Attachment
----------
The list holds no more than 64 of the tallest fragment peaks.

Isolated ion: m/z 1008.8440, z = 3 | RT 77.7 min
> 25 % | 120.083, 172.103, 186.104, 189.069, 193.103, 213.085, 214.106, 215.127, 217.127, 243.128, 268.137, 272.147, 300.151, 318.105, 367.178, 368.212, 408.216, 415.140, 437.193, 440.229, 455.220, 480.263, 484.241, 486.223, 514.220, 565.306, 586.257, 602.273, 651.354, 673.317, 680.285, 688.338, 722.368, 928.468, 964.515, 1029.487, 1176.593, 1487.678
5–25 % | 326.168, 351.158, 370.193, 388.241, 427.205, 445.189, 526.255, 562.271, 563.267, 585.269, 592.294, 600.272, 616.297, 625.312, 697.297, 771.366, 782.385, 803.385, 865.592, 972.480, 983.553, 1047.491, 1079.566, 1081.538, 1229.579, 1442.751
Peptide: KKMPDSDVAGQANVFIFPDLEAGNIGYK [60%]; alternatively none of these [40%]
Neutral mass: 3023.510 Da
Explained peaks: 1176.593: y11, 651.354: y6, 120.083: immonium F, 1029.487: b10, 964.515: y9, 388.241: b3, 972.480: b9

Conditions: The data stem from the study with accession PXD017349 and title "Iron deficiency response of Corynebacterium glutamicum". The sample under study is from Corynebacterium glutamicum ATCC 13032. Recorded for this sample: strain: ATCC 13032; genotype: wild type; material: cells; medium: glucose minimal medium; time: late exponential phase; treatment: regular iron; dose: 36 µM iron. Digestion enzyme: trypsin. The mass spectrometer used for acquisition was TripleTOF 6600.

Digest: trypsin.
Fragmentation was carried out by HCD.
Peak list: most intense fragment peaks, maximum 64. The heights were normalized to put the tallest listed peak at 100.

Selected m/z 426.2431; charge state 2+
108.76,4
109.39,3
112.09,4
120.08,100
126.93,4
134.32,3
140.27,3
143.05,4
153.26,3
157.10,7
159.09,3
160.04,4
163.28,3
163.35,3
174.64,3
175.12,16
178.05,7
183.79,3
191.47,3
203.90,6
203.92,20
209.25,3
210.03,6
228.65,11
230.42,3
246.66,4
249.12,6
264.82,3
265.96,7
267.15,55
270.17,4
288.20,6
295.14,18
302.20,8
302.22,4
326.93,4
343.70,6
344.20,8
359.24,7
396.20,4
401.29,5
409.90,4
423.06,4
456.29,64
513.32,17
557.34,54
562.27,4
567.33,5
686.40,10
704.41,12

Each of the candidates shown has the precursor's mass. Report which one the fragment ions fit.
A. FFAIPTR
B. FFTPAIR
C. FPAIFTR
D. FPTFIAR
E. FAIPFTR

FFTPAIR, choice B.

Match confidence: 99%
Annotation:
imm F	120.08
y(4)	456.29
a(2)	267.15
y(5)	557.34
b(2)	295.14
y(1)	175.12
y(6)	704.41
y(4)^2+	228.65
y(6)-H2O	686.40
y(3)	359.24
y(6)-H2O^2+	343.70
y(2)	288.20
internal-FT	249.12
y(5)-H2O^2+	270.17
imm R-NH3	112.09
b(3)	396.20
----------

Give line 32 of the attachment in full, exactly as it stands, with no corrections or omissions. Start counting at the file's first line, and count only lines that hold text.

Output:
203.90,6